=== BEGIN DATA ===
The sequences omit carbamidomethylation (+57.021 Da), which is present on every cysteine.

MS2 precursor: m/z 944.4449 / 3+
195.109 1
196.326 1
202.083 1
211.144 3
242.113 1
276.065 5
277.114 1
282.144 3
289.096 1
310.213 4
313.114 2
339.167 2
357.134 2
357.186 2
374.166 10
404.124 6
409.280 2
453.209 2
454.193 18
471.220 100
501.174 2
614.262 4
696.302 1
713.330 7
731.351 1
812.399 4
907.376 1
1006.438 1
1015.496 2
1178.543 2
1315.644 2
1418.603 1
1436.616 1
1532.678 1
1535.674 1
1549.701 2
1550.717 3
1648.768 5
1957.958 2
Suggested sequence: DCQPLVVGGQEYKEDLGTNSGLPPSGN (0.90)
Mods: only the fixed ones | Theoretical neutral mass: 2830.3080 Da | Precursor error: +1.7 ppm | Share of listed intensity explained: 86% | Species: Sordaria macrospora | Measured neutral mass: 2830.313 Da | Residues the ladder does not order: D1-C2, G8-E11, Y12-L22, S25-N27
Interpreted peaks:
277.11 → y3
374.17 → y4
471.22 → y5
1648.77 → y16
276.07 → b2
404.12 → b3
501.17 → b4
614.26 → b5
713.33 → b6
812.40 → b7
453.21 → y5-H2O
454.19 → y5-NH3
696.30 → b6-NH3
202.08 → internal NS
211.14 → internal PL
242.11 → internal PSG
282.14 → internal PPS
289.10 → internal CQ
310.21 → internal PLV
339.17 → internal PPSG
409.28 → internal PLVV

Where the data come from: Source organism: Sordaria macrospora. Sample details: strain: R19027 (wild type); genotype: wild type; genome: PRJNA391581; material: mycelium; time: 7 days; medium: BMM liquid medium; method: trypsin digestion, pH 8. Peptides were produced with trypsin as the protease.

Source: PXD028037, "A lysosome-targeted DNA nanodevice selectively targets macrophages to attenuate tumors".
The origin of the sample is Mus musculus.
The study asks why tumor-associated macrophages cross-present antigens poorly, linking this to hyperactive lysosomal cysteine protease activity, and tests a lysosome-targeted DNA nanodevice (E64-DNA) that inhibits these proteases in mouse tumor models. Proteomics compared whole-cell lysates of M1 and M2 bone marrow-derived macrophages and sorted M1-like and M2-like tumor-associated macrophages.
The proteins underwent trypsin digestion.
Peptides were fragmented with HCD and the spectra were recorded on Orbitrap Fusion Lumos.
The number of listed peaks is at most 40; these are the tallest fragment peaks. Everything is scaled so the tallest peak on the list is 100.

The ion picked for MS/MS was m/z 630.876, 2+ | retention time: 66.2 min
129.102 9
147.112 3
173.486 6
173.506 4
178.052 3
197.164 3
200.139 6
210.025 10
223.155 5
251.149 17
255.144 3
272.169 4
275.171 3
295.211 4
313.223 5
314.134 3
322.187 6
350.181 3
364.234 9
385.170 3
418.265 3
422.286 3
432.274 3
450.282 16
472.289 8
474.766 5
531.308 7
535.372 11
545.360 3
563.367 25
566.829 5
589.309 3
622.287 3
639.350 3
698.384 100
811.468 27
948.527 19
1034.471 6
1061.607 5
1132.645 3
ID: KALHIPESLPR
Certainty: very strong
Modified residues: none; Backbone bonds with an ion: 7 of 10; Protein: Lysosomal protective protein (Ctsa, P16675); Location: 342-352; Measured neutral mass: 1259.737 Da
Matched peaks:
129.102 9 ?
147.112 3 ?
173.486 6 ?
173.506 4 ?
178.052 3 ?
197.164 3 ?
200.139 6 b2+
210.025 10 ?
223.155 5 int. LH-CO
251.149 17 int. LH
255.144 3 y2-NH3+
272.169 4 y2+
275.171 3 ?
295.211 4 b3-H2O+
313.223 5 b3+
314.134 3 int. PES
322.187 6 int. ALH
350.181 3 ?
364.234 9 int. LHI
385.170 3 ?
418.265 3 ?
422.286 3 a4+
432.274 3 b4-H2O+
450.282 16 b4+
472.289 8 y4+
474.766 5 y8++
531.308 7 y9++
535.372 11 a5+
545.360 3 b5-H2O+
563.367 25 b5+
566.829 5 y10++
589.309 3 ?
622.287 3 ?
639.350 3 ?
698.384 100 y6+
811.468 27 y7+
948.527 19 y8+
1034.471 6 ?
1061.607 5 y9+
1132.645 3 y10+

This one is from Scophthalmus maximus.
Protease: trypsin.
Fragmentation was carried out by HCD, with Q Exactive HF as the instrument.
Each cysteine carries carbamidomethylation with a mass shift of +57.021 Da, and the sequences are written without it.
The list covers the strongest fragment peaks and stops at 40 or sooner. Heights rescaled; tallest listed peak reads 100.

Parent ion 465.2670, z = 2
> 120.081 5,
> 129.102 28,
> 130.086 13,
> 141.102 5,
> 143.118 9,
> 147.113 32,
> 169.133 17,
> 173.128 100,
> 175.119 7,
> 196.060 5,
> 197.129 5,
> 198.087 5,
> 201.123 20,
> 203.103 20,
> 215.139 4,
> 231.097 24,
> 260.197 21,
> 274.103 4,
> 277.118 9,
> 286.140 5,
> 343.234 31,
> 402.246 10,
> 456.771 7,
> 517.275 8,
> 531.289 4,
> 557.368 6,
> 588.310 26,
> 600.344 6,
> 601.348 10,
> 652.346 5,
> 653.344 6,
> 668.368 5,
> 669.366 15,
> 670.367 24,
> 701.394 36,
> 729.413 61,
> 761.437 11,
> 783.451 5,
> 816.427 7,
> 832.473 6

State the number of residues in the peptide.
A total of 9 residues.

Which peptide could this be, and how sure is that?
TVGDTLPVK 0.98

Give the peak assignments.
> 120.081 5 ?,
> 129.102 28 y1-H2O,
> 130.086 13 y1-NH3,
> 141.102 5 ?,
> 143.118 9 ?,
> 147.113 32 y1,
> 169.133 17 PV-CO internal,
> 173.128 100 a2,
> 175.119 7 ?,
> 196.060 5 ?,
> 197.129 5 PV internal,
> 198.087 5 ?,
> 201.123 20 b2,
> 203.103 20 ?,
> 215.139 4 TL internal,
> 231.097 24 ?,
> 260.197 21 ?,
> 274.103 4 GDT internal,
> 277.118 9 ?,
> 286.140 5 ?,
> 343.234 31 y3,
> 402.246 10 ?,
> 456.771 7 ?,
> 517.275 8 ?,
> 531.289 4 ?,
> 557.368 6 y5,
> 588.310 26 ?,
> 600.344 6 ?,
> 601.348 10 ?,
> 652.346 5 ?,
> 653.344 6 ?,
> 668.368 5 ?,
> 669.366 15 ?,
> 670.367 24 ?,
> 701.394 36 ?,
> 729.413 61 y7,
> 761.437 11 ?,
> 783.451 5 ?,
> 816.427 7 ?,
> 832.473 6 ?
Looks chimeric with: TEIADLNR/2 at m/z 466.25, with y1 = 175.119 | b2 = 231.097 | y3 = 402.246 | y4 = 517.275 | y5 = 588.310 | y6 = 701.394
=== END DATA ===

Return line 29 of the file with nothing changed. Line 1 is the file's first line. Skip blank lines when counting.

907.376 1